Mrs. Green handed him a fresh gob of paper towels with blue hands – disposable gloves that smelled like mint. “Keep your head tilted, Abe. I know it hurts, but put pressure on your nose. We need to stop the bleeding enough so that I can look at what happened, okay?” She stepped out of the room, doubling her efforts to handle all the people in the office. The last thing she needed during the busy lunches was all the trouble his nose was going to cause.
A brown bottle of peroxide was out on the sink in the cramped health room, but it wasn’t seeing any action yet. Abe spotted drops of blood on the floor as he sat down on the little cot, crunching the paper cover. He leaned over thinking he should dab it up with the extra paper towels in his free hand, but a pounding like a pulse in his nose forced him to sit up right away and a new torrent of blood threatened to overrun his hand, the paper towels and anything else that might be used to stop it.
After Mrs. Green determined that the cut was fairly small and wouldn’t need stitches and had called his mom, Abe had to remain in the health room until his nose-bleeding tendency relented. So, the office went through its hectic paces during the two lunch periods: kids came and went, two kids were brought in who had started a fight, parents picked kids up and dropped kids off. The principal came in and out. The deans came in and out.
Everything was normal. Abe caught pieces of the conversations in the office, paying attention sometimes, not paying attention most of the time. Things grew quiet and he could see that only the student aid was sitting out there. Both secretaries were typing on their computers. Mr. Borland, the boys’ dean, came in with a voice too big for an office, but Abe wasn’t really paying attention to the conversation he struck up. Until he heard the word problem.
“This is becoming a real problem. I’ve tried to line things up differently, but it hasn’t worked. I don’t think we have any choice. It’s like chaos. The only way to deal with it is divide and conquer – like we talked about. I’ve made some trial uprights out of steel pipe. I think it will hold,” Borland said.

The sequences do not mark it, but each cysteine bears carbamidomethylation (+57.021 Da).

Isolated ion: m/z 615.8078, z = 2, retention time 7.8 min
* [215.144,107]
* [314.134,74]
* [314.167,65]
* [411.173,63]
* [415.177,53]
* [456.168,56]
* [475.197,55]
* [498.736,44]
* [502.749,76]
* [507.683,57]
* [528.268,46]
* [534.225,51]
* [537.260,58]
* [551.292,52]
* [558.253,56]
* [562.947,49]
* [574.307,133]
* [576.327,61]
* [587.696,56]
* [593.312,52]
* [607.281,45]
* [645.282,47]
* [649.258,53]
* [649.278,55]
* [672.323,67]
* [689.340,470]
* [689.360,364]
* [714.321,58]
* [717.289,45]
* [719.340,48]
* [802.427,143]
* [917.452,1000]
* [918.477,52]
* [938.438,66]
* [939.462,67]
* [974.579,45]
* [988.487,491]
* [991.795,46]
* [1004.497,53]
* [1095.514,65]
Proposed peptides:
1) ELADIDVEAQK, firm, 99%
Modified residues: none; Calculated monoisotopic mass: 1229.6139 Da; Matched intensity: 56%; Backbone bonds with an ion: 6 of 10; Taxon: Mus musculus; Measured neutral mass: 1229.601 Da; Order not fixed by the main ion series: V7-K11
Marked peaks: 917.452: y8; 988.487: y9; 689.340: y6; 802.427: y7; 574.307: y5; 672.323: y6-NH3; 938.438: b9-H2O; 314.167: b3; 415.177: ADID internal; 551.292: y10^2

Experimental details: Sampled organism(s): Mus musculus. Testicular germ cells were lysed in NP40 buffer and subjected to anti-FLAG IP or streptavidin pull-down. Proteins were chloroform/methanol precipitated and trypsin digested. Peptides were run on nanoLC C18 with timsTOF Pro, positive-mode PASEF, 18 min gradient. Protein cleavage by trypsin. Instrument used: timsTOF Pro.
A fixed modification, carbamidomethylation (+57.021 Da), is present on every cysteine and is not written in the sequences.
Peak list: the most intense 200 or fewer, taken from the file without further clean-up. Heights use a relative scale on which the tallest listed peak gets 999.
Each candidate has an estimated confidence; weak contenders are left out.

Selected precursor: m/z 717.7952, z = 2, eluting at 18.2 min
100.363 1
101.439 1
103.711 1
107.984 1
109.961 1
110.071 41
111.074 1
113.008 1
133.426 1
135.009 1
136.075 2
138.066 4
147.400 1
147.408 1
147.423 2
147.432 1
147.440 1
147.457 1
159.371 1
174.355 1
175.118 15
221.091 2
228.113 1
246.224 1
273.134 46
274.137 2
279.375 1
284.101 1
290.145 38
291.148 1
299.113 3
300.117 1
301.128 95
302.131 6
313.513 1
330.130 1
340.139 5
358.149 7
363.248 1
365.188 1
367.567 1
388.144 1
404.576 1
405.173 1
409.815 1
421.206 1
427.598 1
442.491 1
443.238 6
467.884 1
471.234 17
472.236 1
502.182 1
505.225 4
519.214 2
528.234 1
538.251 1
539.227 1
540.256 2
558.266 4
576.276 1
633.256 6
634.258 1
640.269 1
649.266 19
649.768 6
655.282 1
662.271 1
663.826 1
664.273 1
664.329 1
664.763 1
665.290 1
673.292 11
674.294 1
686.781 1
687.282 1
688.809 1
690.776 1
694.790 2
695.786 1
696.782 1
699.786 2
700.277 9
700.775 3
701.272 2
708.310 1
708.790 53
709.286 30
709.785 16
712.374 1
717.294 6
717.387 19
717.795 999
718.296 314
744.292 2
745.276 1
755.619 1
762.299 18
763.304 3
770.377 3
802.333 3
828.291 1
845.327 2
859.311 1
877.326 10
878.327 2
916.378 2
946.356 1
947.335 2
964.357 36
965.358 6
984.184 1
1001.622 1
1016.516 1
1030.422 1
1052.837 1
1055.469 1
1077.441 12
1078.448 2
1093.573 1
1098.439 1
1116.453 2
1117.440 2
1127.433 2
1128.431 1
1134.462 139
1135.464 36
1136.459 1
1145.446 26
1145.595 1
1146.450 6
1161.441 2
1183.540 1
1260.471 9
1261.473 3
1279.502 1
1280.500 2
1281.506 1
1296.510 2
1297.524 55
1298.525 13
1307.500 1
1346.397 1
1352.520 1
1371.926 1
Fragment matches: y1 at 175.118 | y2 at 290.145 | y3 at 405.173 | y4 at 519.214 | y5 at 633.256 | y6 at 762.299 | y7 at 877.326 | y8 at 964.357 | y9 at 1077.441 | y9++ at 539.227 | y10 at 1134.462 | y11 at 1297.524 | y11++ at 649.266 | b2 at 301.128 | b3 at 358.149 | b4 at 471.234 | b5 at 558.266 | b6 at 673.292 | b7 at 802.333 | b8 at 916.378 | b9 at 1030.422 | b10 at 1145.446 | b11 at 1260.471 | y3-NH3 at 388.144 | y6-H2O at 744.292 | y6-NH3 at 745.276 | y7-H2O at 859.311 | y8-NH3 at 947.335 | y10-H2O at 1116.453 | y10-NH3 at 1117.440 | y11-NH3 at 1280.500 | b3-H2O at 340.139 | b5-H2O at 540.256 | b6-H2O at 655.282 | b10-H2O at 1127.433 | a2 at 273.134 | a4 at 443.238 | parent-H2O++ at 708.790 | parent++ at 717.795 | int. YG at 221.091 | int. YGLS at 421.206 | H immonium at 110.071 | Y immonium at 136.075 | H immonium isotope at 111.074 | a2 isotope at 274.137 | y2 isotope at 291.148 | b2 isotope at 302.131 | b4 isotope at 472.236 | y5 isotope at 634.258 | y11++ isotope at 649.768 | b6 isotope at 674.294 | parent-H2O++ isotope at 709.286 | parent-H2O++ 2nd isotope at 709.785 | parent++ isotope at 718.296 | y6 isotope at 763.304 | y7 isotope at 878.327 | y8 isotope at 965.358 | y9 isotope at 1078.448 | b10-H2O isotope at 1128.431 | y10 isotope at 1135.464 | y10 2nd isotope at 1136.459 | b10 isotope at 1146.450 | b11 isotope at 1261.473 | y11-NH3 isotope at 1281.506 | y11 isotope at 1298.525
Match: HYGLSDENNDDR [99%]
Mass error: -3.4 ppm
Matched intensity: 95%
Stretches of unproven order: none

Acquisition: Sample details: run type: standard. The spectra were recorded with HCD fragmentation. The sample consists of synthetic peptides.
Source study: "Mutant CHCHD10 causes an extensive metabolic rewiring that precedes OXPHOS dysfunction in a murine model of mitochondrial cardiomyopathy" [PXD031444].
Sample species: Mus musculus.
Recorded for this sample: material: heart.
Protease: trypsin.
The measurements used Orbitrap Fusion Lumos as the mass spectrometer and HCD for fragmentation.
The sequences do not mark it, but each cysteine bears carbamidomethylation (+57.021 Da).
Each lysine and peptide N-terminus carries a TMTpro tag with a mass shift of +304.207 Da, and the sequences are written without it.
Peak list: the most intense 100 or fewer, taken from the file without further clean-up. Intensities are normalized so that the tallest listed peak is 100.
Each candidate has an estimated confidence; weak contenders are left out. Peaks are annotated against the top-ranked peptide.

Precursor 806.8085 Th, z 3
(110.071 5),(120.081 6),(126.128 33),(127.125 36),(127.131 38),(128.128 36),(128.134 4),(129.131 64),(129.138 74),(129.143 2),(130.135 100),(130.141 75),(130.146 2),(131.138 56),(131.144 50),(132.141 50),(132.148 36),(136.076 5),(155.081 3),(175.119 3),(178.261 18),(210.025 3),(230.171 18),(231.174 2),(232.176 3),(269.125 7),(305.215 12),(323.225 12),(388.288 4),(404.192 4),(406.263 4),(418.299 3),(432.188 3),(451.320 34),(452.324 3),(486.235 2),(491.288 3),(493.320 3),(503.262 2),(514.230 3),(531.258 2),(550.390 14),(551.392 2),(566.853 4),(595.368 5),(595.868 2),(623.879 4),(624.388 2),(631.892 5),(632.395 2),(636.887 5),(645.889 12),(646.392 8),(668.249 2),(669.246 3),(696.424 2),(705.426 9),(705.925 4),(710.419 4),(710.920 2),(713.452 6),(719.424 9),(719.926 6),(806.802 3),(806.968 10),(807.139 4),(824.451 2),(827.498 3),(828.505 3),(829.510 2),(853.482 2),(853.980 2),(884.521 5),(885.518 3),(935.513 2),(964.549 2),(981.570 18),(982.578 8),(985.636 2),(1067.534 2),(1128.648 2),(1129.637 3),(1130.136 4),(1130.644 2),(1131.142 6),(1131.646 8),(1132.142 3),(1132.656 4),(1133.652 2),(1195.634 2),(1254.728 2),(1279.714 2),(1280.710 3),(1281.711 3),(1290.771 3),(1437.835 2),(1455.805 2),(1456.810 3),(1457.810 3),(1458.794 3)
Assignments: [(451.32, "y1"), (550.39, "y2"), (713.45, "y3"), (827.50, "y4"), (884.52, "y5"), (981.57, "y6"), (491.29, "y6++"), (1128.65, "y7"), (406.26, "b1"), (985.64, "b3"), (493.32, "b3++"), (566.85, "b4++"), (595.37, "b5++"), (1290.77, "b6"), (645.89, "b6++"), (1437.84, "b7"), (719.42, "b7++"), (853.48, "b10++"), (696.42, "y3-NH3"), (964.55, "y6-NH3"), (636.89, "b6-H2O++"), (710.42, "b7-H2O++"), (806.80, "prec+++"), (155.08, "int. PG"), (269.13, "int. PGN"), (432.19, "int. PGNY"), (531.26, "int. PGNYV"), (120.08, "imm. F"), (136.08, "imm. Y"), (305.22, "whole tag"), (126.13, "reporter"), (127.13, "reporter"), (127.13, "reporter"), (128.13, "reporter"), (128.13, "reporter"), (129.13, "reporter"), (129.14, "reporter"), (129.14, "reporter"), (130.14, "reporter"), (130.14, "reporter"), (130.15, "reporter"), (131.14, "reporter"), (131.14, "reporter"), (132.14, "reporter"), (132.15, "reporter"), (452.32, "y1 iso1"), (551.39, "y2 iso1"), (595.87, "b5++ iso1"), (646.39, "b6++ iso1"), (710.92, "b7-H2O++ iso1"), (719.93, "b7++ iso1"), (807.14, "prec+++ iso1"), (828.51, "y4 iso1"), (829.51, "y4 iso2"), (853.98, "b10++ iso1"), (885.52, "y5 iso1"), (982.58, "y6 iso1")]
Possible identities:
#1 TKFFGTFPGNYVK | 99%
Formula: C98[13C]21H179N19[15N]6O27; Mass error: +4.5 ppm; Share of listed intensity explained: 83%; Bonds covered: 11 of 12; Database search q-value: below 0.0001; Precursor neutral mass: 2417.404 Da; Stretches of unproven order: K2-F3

“Will it have a solid enough base to stay upright?” Mrs. Jensen asked.
Abe couldn’t figure out what they were talking about, but he sat up on the cot so he could hear better.
“I think so. It’s steel. And fairly heavy.”
“We’ve got plenty of rope,” Mrs. Green chimed in.
“The rope is fine, but when you get those bodies pulling on it, hanging from it… that could be a problem.” Mrs. Jensen always had practical considerations.
Abe wondered what in the world they were talking about. When he thought about it for a minute, he chuckled to himself. It sounded like they were talking about building a scaffold to hang people. Mr. Borland interrupted his overactive imagination.
“If one person hangs from it, don’t worry. The rest will fall in line.”
Abe’s eyes bulged. He leaned out on the cot so he could see Mr. Borland.
“But what about JM?” Mrs. Green asked. The office staff often used student initials when talking about kids. Like the other students couldn’t figure out who they meant.
“If he hangs once, it will be his last. He’s on a pretty short rope anyway,” Borland said. A Grinch-like grin crossed his face. “He’s as good as gone,” he said and left the office.
Abe sat stunned. Were they really talking about hanging someone? Jorge Martinez? He got in trouble sometimes because he ran his mouth a lot. But they couldn’t have meant hanging him? He shook his head and laughed to himself.
“Did the bleeding stop?” Mrs. Green popped in the health room and surprised him; he jumped.
“I think so.”
“Alright. I’ll send you off to 6th period with a paper towel,” she said as she worked a small bandage over the cut. “If things start flowing again, come back down.” She looked at his cut again holding his head with new minty gloves.
With a tardy slip in hand Abe opened the office door.
“Come right back if you have any problems, and we’ll take care of you.” She smiled and Abe left wondering about the strange conversation he had heard.